Netanyahu's options

Loyalty to the people comes first, before loyalty to any one person.

David Rubin, | updated: 08:01

OpEds Empty Knesset plenum
Empty Knesset plenum
David Rubin

There are four basic facts to face in analyzing Prime Minister Binyamin Netanyahu's situation at the present time:

Fact: The media is biased against Netanyahu.

Fact: The judiciary is biased against the Right.

Fact: The Left is celebrating the indictment.

Fact: Likudniks are loyal to their leaders.

Because of the above, it is understandable, even admirable, that many thousands turned out to demonstrate, in a show of support for Prime Minister Benjamin Netanyahu. However, it is absolutely critical that Israelis not lose sight of the long-term goals that most right-of-center Israelis agree with:

  • Declaring Israeli sovereignty in Judea and Samaria.
  • Determination that the Iranian nuclear-military threat be ended.
  • Determination that the next war or wars (finally) lead to absolute and indisputable victories for Israel.

These are national goals that will only be accomplished by a narrow right-wing coalition led by Likud that would include the religious parties and Liberman, not an impossible task if the two sides show flexibility for the sake of true unity. One of the problems is that, at this point, Liberman would not join a narrow right-wing coalition led by Netanyahu under indictment. Furthermore, whether justified or not, Netanyahu’s electability has been tainted by the indictment and polls are already indicating a [possibly short-lived] sharp loss in support, especially for the Likud, but also for the right-wing bloc.

Loyalty is admirable, but national goals come before individuals. If the Right continues to lose elections and fails to achieve majority coalitions, the above goals may not be attainable in the coming years, despite the enormous opportunities created by the extremely sympathetic Trump administration in Washington.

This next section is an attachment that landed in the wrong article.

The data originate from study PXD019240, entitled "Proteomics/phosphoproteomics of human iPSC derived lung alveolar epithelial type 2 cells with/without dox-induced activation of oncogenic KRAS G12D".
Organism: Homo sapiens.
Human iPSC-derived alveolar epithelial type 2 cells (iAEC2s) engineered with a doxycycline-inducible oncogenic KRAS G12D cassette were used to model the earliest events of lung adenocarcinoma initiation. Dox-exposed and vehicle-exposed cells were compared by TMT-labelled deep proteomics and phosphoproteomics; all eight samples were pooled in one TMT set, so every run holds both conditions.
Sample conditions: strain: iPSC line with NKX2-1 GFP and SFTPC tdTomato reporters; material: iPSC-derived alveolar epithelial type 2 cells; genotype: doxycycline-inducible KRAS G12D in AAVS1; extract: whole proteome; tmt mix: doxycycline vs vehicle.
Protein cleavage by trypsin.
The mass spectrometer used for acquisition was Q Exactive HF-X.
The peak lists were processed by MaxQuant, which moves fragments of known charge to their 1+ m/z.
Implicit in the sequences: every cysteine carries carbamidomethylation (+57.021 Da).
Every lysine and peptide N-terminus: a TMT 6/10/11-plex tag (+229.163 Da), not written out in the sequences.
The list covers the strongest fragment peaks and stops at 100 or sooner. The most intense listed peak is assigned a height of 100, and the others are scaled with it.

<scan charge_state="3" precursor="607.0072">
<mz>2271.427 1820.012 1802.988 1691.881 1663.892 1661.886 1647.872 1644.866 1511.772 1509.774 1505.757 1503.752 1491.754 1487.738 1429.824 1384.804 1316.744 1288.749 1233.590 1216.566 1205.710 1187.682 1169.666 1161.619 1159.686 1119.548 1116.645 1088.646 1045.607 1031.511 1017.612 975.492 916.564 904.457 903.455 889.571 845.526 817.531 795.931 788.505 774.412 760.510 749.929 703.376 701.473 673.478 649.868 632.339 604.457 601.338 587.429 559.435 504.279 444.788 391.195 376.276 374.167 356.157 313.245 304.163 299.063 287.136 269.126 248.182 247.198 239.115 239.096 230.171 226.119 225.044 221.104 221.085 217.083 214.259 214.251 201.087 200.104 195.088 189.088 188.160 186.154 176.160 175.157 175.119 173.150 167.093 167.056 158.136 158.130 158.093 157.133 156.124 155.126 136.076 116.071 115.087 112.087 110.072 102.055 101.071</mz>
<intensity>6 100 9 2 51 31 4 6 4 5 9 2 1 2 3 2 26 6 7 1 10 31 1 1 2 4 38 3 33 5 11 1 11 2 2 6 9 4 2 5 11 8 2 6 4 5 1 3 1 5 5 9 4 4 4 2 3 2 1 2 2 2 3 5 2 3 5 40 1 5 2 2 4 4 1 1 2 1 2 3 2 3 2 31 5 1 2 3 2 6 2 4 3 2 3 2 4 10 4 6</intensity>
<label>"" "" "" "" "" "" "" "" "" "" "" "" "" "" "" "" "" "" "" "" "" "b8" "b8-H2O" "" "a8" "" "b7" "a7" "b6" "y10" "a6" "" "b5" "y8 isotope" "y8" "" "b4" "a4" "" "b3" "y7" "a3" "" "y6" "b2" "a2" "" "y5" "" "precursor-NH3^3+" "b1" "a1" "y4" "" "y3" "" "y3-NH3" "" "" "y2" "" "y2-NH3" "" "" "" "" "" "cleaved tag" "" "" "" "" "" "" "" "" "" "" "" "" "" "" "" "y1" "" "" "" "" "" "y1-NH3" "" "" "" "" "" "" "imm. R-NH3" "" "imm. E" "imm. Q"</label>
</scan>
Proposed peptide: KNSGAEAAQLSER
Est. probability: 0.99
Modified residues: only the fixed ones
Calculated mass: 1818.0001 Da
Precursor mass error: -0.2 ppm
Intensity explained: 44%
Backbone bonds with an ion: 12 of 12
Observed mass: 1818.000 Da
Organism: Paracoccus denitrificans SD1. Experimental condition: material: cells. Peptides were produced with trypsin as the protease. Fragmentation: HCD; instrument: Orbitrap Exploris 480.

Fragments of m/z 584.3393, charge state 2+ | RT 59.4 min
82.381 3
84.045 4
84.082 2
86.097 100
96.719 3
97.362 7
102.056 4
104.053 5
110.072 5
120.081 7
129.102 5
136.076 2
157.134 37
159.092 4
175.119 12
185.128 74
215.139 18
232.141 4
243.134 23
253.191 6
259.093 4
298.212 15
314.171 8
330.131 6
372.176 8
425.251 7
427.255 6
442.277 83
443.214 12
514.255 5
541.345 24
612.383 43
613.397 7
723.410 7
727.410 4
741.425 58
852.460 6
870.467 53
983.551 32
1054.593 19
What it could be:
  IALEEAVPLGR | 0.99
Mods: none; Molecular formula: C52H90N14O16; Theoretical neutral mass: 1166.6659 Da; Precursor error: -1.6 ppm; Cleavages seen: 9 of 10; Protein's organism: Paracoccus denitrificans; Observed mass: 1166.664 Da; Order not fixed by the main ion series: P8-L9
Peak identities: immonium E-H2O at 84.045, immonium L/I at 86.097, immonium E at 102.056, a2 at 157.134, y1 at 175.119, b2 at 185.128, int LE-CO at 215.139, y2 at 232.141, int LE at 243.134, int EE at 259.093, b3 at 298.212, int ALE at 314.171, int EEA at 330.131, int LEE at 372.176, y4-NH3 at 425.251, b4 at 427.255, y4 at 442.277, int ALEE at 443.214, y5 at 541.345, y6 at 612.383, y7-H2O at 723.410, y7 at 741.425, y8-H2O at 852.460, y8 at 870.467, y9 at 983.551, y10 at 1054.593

The latest Likud unity offer to Benny Gantz – that Netanyahu would have just the first six months as PM in a unity rotation, with the inexperienced left-of-center Gantz getting the next two years as PM, would be a disaster for the national camp.

A better option would be the recent suggestion in a letter signed by four well-known rabbis – a full pardon for Netanyahu from President Rivlin, in honor of his great service to the nation, for the purpose of healing the nation, in exchange for a graceful retirement by Netanyahu, who already has been the longest-serving prime minister in modern Israeli history. 

Before the next election, primaries would be held in the Likud to select a worthy successor, who would then seek to increase the right-of-center voter base. As opposed to Netanyahu, who at election time has aggressively and consistently sought to take votes away from his more right-wing coalition partners, thereby stealing votes from the same right-of-center pie, a new Likud successor would have a better chance of pulling votes from the center of the political map. These independent or centrist voters may be genuinely looking for a new slightly right-of-center image to accompany genuine right-of-center policies, without the legal baggage. This could increase the voter base of the right-wing bloc, thereby breaking the recent deadlock. It would also likely bring Liberman back on board, thus putting the Right back into its natural majority position, which rightly reflects the views of non-Arab Israelis.

Netanyahu has much to his credit and legacy – a roaring free-market economy, diplomatic accomplishments second to none, and a remarkable common touch that he has gradually developed over the years. But the country comes first, and the need for a stable right-of-center coalition is critical to meet the current challenges facing our nation. Arranging an honorable retirement for Netanyahu would be a better option than keeping him as PM for six months followed by two years of Gantz. 

The last, and highly intriguing possibility that has been proposed is a bill in the Knesset that would break any future deadlock by providing for the direct election of Prime Minister. The winner would receive an additional twelve seats, to be proportionately divided among the member parties of his coalition. This option would provide for a stable majority coalition, and if Netanyahu remains Likud chairman after primaries and wins the direct election, but eventually has to leave office due to a trial, an internal Likud vote can determine a replacement. This may be the best option of all, leading to a stable right-of-center coalition. Of course, there is the possibility that Gantz could win in a direct election, but in either event, the people will have spoken




top